Temple dominated SMU on the offensive glass 19-7.

In an interesting juxtaposition, both coaches played with outstanding point guards in their career.

SMU coach Rhonda Rompola played with Hall of Famer Nancy Lieberman at Old Dominion in the late 1970s while a decade later Cardoza played with Hall of Famer Dawn Staley, who preceeded her coaching at Temple through the 2007-08 season.

SMU is in a stretch that involves a visit last Saturday to Rutgers, where they lost, and then next against Louisville, who the Mustangs play after Temple.

“We’re not deep enough right now to match up to them the whole game,” Rompola said of how it went against Temple. “What hurt us the second half was first before the first media timeout, we made some poor decisions in hesitant passing and made some poor decisions in the perimeter and that caused a six-to-eight point turn around.”

Temple, on Saturday, travels to Cincinnati, making it a first time that Cardoza will go against her good friend Jamelle Elliott, the former UConn star who served with her on Geno Auriemma’s staff for a long time with the Huskies before both getting their own programs a year apart.

The Wild Wild Big East

Following the Temple game Tuesday, the Guru used his equal watch conference time to the American and the new Big East by traveling up to South Orange, N.J., for a Big East tilt between host Seton Hall and DePaul.

Both teams met earlier in the old Big East but this was the first since the restructure and the Seton Hall hire of longtime Iona coach Tony Bozzella.

It was a closely-fought game with DePaul breaking away down the stretch for a 75-68 victory.

Jasmine Penny had 21 points and 11 rebounds for DePaul (12-5, 3-2 Big East), which will host Villanova (12-3, 3-2), Sunday in Chicago in a game televised on Fox Sports 1.

Brittany Hrynko, a graduate of Engineering and Science, had 16 points and connected on three of her four 3-pointers in the second half.

Ka-Deidre Simmons had 21 points for the host Pirates (10-5, 1-3), a vastly improved contingent coming off last Saturday’s upset at Villanova.

DePaul coach Doug Bruno, who assisted UConn’s Auriemma at the last Olympics winning gold at the London Games in 2012, talked about the competitive nature of the Big East since the departure of such heavyweights as UConn, Louisville, Rutgers, Notre Dame, and Syracuse.

“It’s a great league – anybody can win,” said Bruno, whose schools is hosting the conference tournament in suburban Chicago.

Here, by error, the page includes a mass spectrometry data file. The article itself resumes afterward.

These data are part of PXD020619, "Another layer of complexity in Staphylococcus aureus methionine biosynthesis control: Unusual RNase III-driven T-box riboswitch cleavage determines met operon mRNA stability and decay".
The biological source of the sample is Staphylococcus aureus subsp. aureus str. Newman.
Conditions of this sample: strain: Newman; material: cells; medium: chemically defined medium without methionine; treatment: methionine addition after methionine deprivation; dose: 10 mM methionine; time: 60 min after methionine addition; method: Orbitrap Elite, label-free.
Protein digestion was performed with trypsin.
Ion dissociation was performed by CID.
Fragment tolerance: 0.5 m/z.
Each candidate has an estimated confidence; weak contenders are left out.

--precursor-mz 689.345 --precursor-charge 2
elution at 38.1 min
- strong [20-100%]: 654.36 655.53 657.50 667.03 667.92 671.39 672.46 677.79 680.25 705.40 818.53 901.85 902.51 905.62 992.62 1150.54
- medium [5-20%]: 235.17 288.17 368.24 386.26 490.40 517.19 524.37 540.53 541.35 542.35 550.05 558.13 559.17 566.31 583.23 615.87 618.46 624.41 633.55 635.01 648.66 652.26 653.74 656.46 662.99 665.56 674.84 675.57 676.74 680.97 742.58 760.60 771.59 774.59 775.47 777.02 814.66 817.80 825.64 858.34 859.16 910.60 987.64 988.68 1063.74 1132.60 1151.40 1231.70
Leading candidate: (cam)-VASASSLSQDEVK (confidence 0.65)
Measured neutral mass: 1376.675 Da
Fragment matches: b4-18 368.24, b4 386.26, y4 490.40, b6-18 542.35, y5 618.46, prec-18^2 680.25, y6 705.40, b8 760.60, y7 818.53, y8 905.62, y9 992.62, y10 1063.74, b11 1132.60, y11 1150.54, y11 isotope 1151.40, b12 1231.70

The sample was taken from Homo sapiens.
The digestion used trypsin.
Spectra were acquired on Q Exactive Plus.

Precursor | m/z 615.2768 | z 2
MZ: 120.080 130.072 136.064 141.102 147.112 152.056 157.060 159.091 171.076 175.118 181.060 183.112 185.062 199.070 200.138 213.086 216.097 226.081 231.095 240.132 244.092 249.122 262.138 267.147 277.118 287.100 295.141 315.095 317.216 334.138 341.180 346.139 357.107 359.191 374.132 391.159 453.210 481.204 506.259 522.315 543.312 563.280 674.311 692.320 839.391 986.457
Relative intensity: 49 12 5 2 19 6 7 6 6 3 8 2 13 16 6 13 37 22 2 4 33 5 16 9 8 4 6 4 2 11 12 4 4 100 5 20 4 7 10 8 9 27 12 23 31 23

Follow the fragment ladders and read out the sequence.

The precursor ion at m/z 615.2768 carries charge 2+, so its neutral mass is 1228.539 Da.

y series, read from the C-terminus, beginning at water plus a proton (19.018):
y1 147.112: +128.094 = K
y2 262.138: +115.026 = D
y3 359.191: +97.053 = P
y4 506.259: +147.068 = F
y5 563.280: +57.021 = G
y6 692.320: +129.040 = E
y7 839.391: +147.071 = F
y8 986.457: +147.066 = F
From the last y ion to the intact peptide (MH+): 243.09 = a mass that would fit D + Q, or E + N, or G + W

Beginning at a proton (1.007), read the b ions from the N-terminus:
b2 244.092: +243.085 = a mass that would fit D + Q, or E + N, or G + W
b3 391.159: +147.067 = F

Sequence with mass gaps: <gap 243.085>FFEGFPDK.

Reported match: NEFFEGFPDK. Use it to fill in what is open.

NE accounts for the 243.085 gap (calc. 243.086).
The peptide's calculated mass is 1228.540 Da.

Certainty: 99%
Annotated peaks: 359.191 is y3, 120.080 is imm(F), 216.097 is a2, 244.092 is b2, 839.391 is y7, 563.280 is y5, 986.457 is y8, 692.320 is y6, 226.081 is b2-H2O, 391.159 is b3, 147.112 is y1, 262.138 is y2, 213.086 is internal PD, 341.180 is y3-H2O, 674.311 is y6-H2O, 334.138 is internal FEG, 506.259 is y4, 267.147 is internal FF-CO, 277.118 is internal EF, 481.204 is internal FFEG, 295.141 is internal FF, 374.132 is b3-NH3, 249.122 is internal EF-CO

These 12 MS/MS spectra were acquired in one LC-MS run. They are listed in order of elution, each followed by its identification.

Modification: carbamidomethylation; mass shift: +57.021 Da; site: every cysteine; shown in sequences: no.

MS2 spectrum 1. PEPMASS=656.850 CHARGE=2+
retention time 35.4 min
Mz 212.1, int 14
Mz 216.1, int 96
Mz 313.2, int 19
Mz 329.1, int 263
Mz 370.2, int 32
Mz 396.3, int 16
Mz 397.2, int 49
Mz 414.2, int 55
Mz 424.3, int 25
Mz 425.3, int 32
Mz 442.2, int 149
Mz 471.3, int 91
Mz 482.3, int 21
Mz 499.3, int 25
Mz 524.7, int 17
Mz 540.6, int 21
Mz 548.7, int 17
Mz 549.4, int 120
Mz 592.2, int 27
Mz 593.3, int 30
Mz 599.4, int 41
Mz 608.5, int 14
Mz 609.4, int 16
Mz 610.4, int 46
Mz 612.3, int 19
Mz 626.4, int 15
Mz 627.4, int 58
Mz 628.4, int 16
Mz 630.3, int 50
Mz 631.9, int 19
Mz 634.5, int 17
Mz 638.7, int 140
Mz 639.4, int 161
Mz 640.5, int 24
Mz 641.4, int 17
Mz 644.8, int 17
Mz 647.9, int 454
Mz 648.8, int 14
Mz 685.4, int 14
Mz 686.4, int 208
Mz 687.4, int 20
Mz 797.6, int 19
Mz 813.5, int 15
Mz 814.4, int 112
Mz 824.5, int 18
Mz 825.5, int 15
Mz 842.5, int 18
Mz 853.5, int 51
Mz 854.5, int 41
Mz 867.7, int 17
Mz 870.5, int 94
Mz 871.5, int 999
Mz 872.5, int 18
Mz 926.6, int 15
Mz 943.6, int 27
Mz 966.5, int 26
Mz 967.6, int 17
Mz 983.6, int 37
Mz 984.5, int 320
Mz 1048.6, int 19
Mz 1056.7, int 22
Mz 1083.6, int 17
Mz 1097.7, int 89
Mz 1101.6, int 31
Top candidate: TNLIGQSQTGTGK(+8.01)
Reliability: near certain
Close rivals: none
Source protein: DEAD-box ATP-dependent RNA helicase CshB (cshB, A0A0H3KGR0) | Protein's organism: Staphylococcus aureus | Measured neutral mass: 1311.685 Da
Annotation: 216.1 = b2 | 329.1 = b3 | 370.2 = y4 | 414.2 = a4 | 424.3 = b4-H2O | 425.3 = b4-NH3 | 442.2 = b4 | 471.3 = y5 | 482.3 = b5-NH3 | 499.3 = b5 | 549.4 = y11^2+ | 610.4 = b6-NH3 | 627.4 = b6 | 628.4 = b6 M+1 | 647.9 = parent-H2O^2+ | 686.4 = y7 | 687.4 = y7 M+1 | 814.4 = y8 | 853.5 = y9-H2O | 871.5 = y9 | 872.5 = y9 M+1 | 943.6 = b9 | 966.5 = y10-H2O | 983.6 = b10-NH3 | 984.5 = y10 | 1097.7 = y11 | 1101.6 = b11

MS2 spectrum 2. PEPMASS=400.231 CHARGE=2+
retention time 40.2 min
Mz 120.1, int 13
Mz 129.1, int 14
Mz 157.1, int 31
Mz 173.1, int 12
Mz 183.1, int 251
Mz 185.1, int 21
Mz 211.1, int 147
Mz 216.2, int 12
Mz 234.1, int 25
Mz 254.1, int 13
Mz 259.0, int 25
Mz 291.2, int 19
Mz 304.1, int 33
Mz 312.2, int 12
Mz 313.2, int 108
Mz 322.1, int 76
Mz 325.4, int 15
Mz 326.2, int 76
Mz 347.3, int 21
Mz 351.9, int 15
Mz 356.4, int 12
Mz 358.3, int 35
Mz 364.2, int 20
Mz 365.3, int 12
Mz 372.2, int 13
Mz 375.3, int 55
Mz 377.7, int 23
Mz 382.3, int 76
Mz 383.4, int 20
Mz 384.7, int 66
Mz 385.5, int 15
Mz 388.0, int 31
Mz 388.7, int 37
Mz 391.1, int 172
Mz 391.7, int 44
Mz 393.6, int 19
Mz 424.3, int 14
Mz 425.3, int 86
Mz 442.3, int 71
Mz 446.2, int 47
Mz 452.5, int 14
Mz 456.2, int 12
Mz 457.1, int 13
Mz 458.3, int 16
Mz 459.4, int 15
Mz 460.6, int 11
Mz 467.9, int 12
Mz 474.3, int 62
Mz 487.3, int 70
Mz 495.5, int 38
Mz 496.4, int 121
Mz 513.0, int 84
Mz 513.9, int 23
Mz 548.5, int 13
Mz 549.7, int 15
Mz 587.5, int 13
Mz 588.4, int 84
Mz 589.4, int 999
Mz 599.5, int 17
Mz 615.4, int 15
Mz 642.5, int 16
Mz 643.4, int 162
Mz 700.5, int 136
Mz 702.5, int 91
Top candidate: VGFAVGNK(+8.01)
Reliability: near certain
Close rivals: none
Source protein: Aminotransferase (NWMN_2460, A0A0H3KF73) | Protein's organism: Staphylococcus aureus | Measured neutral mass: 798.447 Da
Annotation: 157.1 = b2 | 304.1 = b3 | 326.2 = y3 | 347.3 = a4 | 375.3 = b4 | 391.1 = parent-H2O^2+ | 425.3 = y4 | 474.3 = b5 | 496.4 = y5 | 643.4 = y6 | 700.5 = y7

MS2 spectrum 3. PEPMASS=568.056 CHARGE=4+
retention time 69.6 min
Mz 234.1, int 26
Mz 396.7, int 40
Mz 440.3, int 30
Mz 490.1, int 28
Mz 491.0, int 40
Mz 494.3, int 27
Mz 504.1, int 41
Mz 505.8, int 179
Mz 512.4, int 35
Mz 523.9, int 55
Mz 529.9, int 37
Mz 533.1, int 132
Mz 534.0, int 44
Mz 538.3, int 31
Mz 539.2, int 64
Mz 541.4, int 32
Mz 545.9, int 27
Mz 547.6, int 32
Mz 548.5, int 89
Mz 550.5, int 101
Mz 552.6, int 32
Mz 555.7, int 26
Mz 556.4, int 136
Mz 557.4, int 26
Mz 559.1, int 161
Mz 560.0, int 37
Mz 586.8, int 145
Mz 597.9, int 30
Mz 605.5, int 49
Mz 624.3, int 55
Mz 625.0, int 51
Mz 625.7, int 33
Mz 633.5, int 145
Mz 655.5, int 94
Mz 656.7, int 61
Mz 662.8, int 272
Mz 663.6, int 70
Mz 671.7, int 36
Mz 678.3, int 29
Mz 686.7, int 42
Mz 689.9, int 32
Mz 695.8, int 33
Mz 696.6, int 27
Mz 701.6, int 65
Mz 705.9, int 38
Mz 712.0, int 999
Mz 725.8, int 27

“Playing home-and-home is awesome.”

Bozzella got to see his former team break a 29-game hex by Marist in the Metro Atlantic Athletic Conference.

“Those were my recruits making those big shots,” he laughed.

As for how things went Tuesday night: “I’m proud of effort but not happy with the loss. We gave it our all and at the end, Hrynko played for the first time like the preseason player of the year she was picked. She just took over the game in the second half.

“At one point they shot 8-for-11 on threes at one stretch. It’s hard. But we’ve come such a long way. Last year’s team lost by 37 points. We’re getting there but we don’t have all the offensive weapons yet.

“If we had another of the offensive weapons that (31-27) lead we would have been up by 14 points. And then exhaustion sets in. We can’t extend our leads.

We don’t have the three-point shooters. And today we just didn’t convert enough shots. We’re picked 10 and they’re picked first and I don’t think there’s not that much of a gap.”

Looking Ahead

On Wednesday night, La Salle is the only other team scheduled, visiting Saint Bonaventure in an Atlantic 10 game.

After struggling early in the season, the Explorers are now 9-7 overall and 4-0in the league, the best start since becoming a member in 1995-96.

The 9-7 overall record matches an equal best start since 2008-09 and last Saturday’s 78-41win at home in Tom Gola Arena over Massachusetts was the widest since beating Rhode Island in 1997-98.

In Saturday’s win Micahya Owens had a career-high 23 points.

That’s it for now. The Guru will be tweeting from Villanova Wednesday night and Laurie Dougherty will be shooting for the next photo gallery.

-- Mel